The year was 1917, just before the Third Battle of Ypres. Germany, in their bid to crush the British army, introduced yet another vicious and potentially lethal weapon of attack: mustard gas, differentiated from the other shells by their distinctive yellow markings. Although not the effective killing machine that chlorine gas (first used in 1915) and phosgene (invented by French chemists), mustard gas has stayed within the public consciousness as the most horrific weapon of the First World War. Once deployed mustard gas lingers for several days, and anyone who came in contact with mustard gas developed blisters and acute vomiting. It caused internal and external bleeding, and lethally-injured took as long as five weeks to die.
There was no draft in the First World War for British soldiers; it was an entirely voluntary occupation, but the British needed soldiers to fight in the war. Therefore, through a well-tuned propaganda machine of posters and poems, the British war supporters pushed young and easily influenced youths into signing up to fight for the glory of England. Several poets, among them Rupert Brook, who wrote the poem ‘The Soldier‘ (there is a corner of a foreign field/ that is forever England) used to write poetry to encourage the youth to sign up for the army, often without having any experience themselves! It was a practice that Wilfred Owen personally despised, and in ‘Dulce et Decorum Est,’ he calls out these false poets and journalists who glorify war.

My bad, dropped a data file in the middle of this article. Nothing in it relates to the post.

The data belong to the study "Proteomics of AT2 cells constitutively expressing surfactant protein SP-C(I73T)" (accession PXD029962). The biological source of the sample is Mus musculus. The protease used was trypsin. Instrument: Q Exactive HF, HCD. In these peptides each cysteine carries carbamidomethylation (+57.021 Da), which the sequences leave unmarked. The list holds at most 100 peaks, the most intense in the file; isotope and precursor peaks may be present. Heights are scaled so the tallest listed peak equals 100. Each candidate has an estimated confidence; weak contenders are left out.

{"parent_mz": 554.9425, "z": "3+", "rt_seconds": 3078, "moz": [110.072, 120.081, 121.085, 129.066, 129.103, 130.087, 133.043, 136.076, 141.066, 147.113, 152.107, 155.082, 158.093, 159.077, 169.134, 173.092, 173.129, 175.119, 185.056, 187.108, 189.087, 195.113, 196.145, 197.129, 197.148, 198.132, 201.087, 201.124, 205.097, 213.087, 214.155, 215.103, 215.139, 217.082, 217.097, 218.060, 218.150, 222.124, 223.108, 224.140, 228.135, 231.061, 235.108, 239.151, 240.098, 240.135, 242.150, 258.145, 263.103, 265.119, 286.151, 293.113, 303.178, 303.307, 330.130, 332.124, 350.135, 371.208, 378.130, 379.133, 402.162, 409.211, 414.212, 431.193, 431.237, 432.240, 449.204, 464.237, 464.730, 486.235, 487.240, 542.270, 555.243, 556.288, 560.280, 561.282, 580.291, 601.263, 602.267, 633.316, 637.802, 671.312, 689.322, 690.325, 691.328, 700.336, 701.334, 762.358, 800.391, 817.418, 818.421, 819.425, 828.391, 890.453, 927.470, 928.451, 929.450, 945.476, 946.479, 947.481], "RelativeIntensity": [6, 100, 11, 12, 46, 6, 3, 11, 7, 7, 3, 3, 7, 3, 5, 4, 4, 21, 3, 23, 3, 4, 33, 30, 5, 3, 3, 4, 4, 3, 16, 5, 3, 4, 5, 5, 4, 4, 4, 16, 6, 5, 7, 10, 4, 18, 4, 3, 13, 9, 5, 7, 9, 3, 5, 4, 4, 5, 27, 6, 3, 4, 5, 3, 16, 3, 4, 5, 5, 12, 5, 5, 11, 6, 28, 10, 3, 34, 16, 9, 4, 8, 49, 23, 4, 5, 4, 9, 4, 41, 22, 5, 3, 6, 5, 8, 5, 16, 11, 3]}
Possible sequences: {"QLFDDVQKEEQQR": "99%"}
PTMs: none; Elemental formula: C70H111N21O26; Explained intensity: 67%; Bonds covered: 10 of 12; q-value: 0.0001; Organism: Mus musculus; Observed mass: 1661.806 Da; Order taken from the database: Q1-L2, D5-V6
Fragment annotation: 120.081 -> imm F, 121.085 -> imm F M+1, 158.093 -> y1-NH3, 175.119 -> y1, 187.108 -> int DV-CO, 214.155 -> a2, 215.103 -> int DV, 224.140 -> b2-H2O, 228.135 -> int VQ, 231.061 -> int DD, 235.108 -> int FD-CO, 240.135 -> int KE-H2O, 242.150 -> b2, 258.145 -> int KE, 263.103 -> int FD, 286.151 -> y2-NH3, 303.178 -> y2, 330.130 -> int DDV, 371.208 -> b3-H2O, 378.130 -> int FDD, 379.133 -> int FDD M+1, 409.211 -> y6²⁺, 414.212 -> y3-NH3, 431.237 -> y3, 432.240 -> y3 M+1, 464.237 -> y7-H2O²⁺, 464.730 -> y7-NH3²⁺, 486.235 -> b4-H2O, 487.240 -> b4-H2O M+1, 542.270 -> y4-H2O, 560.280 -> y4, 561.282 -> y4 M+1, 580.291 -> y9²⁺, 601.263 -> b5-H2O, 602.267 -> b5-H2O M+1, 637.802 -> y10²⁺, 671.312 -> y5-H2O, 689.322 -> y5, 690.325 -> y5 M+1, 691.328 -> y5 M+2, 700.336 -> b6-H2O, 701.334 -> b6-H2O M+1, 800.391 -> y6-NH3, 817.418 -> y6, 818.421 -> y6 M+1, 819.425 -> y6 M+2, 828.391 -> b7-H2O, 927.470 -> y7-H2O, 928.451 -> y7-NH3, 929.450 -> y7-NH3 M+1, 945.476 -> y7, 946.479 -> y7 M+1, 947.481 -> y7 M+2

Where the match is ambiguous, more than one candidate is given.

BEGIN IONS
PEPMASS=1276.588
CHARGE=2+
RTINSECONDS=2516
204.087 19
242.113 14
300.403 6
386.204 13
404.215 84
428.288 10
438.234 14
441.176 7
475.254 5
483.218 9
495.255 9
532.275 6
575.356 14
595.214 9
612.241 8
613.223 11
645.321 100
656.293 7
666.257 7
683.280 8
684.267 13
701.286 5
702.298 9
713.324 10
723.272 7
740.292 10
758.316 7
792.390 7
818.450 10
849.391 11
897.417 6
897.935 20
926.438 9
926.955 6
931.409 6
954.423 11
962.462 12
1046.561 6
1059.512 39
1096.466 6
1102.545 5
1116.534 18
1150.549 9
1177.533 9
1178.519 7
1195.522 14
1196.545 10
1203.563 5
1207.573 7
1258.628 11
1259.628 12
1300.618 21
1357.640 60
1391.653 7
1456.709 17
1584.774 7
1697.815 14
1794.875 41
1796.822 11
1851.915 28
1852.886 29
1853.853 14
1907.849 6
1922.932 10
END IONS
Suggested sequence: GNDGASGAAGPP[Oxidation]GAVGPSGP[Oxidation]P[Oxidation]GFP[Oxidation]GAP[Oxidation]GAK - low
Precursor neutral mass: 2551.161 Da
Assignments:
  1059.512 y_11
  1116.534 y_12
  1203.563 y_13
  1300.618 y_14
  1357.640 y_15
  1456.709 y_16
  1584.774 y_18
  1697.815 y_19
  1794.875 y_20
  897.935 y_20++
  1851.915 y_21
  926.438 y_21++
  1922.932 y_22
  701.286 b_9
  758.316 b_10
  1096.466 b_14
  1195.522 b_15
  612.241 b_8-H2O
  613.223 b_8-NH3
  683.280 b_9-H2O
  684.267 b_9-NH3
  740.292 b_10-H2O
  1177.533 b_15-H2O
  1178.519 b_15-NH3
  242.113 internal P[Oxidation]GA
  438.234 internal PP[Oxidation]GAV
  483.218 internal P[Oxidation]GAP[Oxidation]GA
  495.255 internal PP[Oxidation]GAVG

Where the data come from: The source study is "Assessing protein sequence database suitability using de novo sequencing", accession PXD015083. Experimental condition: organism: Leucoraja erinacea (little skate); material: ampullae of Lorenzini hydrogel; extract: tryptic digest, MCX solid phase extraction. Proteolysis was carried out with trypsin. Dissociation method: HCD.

The poem takes place during a slow trudge to an unknown place, which is interrupted by a gas attack. The soldiers hurry to put on their masks, only one of their number is too slow and gets consumed by the gas. The final stanza interlocks a personal address to war journalist Jessie Pope with horrifying imagery of what happened to those who ingested an excessive amount of mustard gas.
Analysis of Dulce et Decorum Est
Bent double, like old beggars under sacks,
Knock-kneed, coughing like hags, we cursed through sludge,
Till on the haunting flares we turned our backs,
And towards our distant rest began to trudge.
Men marched asleep. Many had lost their boots,
But limped on, blood-shod. All went lame; all blind;
Drunk with fatigue; deaf even to the hoots
Of gas-shells dropping softly behind.
Gas! GAS! Quick, boys!—An ecstasy of fumbling
Fitting the clumsy helmets just in time,
But someone still was yelling out and stumbling
And flound’ring like a man in fire or lime.—
Dim through the misty panes and thick green light,
As under a green sea, I saw him drowning.
In all my dreams before my helpless sight,
He plunges at me, guttering, choking, drowning.
If in some smothering dreams, you too could pace
Behind the wagon that we flung him in,
And watch the white eyes writhing in his face,
His hanging face, like a devil’s sick of sin;
If you could hear, at every jolt, the blood
Come gargling from the froth-corrupted lungs,
Obscene as cancer, bitter as the cud
Of vile, incurable sores on innocent tongues,—
My friend, you would not tell with such high zest
To children ardent for some desperate glory,
The old Lie: Dulce et decorum est
Pro patria mori.